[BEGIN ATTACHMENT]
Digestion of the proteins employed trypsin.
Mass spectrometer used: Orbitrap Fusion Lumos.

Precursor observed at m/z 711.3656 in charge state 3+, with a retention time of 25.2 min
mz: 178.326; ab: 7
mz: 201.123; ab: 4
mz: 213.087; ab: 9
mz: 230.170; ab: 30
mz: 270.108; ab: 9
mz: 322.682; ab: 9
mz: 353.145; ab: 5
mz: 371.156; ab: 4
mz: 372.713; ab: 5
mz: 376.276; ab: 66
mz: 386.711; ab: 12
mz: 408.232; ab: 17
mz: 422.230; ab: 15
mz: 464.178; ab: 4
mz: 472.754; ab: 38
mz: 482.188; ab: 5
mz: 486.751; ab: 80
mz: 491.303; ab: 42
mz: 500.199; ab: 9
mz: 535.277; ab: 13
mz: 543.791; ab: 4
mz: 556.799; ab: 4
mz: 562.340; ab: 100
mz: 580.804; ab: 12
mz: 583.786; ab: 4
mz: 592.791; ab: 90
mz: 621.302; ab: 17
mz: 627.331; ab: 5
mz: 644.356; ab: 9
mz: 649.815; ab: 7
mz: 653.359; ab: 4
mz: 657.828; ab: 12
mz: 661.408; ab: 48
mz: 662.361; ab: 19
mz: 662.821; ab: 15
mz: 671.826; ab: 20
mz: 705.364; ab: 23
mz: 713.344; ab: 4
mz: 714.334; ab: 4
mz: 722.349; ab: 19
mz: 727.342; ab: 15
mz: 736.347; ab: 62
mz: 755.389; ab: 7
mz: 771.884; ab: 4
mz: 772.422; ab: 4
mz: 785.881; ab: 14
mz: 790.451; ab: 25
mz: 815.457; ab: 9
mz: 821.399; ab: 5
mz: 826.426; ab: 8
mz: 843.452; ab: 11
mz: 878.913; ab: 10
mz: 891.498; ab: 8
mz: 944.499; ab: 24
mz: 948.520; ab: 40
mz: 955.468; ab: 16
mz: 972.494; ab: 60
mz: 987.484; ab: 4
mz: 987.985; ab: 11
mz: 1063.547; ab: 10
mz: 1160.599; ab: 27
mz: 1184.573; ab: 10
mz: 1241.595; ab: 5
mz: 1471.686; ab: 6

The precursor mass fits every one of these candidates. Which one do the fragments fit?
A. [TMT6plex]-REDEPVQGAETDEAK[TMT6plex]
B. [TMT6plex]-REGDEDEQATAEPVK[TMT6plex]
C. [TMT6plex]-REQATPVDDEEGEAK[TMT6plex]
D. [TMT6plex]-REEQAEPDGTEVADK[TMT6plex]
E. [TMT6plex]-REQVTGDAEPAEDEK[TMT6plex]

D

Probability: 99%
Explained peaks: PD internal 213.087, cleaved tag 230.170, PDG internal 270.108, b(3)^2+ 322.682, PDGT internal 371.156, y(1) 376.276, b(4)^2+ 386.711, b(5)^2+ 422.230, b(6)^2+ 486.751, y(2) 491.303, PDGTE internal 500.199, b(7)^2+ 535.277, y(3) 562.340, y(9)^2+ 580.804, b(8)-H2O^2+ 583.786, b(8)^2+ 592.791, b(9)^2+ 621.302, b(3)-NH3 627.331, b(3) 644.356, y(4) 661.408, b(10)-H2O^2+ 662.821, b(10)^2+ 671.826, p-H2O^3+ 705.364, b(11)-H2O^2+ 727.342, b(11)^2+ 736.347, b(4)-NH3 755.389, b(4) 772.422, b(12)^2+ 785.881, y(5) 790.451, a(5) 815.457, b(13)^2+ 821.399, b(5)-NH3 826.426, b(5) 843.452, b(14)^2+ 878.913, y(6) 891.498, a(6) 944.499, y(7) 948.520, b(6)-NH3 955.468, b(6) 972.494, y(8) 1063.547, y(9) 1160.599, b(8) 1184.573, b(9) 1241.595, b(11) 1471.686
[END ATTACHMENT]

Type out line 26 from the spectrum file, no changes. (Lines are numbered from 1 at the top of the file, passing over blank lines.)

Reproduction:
mz: 562.340; ab: 100